On November 30, 2009, I adopted the PSR and sentenced Johnston to the agreed-upon 19 years (228 months) imprisonment, consisting of 164 months imprisonment on each of Counts One and Two to run concurrently, and 60 months imprisonment on Count Three to run consecutively to the other two charges. Judgment at 2, ECF No. 66. Johnston did not appeal.

         Johnston filed numerous § 2255 petitions, all of which were dismissed. He received permission from the United States Court of Appeals for the Fourth Circuit to file a successive § 2255 petition on July 21, 2016, and filed his motion the same day in this court. ECF No. 123, 124. I appointed the Federal Public Defender's Office to represent Johnston and provide supplemental briefing, if necessary, in light of the Supreme Court's recent decision in Johnson v. United States, 135 S.Ct. 2551, 2563 (2015), pursuant to Standing Order 2015-5. The Federal Public Defender's Office filed a supplemental memorandum in support. ECF No. 130.

         Johnston alleges that I imposed an unconstitutional sentence, in light of Johnson, because he no longer qualifies as an armed career criminal. Because Johnston continues to have three predicate offenses following Johnson, I will deny his petition.

         II.

         To state a viable claim for relief under § 2255, a petitioner must prove: (1) that his sentence was “imposed in violation of the Constitution or laws of the United States”; (2) that “the court was without jurisdiction to impose such sentence”; or (3) that “the sentence was in excess of the maximum authorized by law, or is otherwise subject to collateral attack.” 28 U.S.C. § 2255(a). When a petitioner already has filed a § 2255 motion, he may obtain relief in a second or subsequent petition by establishing that “a new rule of constitutional law, made retroactive to cases on collateral review by the Supreme Court, that was previously unavailable, ” invalidates his sentence. Id. § 2255(h). Johnston bears the burden of proving grounds for a collateral attack by a preponderance of the evidence. Miller v. United States, 261 F.2d 546, 547 (4th Cir. 1958).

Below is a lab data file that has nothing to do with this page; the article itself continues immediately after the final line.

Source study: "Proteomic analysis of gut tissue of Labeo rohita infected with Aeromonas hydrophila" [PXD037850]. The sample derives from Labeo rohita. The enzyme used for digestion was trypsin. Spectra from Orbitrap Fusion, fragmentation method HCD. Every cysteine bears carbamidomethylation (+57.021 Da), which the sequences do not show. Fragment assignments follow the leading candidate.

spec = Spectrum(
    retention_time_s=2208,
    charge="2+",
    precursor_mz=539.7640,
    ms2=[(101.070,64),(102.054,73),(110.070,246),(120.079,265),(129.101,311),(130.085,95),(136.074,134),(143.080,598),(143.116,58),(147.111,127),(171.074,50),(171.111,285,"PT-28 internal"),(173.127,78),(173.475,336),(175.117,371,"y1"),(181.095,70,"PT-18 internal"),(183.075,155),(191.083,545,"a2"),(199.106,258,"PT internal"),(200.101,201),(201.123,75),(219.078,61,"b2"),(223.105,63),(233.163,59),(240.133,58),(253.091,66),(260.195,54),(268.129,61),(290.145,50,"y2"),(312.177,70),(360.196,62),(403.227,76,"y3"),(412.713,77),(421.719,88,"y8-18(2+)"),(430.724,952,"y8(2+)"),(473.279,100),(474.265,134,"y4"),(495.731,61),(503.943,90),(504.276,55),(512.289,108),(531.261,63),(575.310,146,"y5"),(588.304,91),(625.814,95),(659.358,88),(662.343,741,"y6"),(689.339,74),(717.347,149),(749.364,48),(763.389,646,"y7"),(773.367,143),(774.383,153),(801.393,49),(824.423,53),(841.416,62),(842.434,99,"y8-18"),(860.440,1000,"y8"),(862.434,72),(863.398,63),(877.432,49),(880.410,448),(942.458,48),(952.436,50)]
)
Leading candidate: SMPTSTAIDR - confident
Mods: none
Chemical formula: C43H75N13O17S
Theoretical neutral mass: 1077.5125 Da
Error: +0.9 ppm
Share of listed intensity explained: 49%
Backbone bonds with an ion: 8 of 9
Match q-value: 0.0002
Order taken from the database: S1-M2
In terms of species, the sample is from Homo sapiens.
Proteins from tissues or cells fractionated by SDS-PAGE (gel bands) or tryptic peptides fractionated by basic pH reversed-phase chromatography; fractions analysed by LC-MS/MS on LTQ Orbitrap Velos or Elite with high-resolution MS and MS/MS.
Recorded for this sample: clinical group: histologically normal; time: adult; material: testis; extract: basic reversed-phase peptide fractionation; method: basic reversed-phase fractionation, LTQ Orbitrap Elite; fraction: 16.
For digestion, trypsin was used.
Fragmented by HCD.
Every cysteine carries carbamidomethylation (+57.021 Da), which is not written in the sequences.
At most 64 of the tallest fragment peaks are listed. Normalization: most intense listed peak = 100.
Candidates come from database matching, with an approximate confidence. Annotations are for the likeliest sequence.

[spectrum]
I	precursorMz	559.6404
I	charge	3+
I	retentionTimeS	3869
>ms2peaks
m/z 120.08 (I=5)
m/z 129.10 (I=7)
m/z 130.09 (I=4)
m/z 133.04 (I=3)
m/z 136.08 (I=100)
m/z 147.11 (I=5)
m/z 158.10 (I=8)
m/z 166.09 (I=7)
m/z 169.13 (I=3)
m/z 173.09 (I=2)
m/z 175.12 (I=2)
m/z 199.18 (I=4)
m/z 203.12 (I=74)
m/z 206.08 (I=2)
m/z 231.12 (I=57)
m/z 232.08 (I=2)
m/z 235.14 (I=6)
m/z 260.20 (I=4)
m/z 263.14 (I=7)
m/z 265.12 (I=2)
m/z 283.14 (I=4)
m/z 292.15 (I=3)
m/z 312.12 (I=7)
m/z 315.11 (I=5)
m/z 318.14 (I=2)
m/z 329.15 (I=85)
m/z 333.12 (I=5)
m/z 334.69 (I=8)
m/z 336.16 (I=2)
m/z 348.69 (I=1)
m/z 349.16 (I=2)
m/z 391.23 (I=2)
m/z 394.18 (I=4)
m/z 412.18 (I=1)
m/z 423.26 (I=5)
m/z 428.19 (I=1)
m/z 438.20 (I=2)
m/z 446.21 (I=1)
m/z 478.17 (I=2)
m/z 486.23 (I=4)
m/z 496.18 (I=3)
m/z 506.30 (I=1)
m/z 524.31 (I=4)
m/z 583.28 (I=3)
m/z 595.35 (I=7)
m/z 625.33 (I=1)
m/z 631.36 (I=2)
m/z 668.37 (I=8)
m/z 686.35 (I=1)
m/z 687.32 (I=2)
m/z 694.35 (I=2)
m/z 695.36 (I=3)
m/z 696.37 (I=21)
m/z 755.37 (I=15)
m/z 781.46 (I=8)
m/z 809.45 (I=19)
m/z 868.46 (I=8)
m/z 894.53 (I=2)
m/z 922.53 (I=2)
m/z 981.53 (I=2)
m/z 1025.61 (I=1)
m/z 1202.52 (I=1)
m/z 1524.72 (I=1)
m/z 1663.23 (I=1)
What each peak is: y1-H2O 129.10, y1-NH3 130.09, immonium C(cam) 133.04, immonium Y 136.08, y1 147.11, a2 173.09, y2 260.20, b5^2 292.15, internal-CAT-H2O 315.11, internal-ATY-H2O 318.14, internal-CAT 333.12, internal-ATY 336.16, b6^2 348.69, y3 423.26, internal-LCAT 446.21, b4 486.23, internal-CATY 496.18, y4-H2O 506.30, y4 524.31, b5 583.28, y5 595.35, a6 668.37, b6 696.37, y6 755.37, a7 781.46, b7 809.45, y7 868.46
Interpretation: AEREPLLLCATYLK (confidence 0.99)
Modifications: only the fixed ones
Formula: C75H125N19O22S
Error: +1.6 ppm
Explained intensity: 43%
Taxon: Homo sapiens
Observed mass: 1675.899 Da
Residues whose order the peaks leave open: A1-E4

A. The ACCA Enhanced-Sentence Structure

         Johnston challenges the viability of the predicate offenses used to support his status as an armed career criminal. Federal law prohibits convicted felons from possessing firearms. 18 U.S.C. § 922(g). Defendants who violate this law are subject to a term of up to ten years' imprisonment. 18 U.S.C. § 924(a)(2). However, when defendants convicted of a § 922(g) charge have three or more prior convictions for “serious drug offenses” or “violent felonies, ” they qualify as armed career criminals under the ACCA. Armed career criminals face an increased punishment: a statutory mandatory minimum of fifteen years imprisonment and a maximum of life. 18 U.S.C. § 924(e)(1).

         In Johnson, the Supreme Court invalidated part of the definition of “violent felony” under the ACCA. 135 S.Ct. at 2563. The ACCA defines a “violent felony” as:

[A]ny crime punishable by imprisonment for a term exceeding one year . . . that -
(i) has as an element the use, attempted use, or threatened use of physical force against the person of another; or
(ii) is burglary, arson, or extortion, involves use of explosives, or otherwise involves conduct that presents a serious potential ...